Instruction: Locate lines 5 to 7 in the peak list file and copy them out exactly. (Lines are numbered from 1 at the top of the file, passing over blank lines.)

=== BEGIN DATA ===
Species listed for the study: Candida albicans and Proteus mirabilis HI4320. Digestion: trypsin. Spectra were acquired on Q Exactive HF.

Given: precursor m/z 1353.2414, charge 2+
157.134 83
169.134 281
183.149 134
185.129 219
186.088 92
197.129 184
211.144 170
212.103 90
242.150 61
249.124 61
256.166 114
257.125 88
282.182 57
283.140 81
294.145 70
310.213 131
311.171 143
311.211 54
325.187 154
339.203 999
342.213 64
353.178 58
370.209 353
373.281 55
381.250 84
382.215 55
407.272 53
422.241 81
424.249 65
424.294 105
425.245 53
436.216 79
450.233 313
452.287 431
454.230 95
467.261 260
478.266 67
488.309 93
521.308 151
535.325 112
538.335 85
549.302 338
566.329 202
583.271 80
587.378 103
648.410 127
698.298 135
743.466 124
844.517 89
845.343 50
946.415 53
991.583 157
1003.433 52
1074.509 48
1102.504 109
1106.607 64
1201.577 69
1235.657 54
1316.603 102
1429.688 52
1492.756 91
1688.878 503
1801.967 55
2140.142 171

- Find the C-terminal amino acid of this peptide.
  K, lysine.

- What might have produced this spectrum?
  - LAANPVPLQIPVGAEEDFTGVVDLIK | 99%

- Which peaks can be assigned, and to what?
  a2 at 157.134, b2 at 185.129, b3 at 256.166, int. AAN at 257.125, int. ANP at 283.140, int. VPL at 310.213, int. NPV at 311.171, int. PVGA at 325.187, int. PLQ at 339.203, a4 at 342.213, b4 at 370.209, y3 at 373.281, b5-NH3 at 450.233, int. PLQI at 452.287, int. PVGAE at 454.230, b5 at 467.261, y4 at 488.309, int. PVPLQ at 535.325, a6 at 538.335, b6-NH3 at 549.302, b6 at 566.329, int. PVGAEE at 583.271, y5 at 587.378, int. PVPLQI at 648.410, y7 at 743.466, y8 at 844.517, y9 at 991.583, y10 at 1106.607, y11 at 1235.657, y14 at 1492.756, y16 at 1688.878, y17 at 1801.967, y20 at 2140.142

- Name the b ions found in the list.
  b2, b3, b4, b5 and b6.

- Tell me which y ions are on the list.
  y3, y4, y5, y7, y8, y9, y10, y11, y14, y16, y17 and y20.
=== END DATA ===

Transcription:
183.149 134
185.129 219
186.088 92